Data (to have in) – The most powerful influence on the value of real estate is its location. Locations where affluent people are likely to congregate, spend money or carry out commercial activity tend to deliver the highest economic residual and hence the highest rent. However, the way in which we monetise such activity is starting to evolve. If you are sitting in Starbucks all day working on your MacBook whilst sipping a single lukewarm cup of coffee, are you really paying for the coffee, or paying for the seat? A new Japanese café concept, ‘Shiru Cafe’ takes this a step further; the coffee is free, as is the seat, the electricity and the Wi-Fi. How does it work? Only students (and faculty members) are welcome, and the payment comes through sponsorship, advertising opportunities and from data collection specific to the body of students. In return for comfy study spaces, the Shiru team run surveys and collect data on their customers through the store app. This is reflective of a wider trend in retail toward recognising the true value and purpose of the store. It also evokes online pay-per-click and social media business models. If the store of the future is more to do with customer engagement than it is to do with sales, then making explicit the value of data in this equation is arguably the more honest approach.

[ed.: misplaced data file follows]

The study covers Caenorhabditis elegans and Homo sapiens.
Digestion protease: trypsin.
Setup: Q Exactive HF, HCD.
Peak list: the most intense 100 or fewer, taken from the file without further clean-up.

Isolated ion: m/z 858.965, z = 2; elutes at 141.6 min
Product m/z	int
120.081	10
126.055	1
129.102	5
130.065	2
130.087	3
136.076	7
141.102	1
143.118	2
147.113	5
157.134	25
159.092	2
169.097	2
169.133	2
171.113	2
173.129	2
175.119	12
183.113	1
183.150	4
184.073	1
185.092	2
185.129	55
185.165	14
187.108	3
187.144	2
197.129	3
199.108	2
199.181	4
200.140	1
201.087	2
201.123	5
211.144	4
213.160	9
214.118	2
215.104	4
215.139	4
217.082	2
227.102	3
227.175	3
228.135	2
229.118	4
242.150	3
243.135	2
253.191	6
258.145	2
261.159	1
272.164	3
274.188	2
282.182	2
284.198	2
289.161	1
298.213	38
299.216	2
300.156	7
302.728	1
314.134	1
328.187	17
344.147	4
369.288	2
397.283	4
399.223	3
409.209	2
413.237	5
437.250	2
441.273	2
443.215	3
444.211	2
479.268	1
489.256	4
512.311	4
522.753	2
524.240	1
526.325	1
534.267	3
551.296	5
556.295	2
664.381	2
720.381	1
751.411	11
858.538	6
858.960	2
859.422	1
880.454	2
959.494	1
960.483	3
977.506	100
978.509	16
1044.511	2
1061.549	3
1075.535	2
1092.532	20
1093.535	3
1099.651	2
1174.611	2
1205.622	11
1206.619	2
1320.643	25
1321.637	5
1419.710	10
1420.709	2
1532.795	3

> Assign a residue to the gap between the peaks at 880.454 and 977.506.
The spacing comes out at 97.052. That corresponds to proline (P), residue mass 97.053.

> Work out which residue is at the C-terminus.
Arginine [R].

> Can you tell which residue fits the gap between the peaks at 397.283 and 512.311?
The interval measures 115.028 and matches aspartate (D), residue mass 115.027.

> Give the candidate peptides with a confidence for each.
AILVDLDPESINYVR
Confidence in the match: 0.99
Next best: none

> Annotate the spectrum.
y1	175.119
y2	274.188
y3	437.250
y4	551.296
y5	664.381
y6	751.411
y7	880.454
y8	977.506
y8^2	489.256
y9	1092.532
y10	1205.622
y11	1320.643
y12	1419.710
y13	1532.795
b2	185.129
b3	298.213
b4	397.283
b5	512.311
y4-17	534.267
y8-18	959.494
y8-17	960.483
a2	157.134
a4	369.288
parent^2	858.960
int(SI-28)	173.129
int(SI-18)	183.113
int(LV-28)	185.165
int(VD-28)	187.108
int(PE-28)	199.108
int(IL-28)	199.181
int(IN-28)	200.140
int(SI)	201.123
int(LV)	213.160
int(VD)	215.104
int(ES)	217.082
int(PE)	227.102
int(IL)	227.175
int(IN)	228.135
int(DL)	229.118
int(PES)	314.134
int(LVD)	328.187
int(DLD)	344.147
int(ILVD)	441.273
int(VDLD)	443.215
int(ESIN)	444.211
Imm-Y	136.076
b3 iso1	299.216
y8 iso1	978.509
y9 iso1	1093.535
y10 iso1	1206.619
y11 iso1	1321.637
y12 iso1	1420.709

Kitchen United – We live in a world where big is better. Big brings economies of scale, which keeps unit costs low and drives competitive advantage. It also brings economies of learning, which in a world where technologies are becoming more complex creates significant barriers to entry. As Warren Buffet once said, ‘you don’t want to give Jeff Bezos a seven-year head start’. However, the increasing influence of the sharing economy, combined with the ostensible benefits of ‘coopertition’ over pure competition, helps to break down some of these barriers. We see this, for example, in the form of resource and knowledge sharing in coworking centres. And now a new food production concept seeks to bring similar benefits to catering. Kitchen United provides a ‘top-tier food production facility combined with insights and ideas on how to profitably expand into the food delivery business’. Space can be rented by the hour. It’s not just start-ups that have challenges with economies of scale; consumers do too. Inevitably your dinner can be procured and cooked more efficiently by a business than by you. As hard-working urban consumers start to evaluate the use of their time more scientifically, we have seen a corresponding rise in online food delivery. A recent report from UBS asking, Is the kitchen dead?’ suggests that the online food delivery market could rise by a factor of 10 over the period to 2030. For some urban apartment schemes the kitchen may go the way of the dining room (outside your home).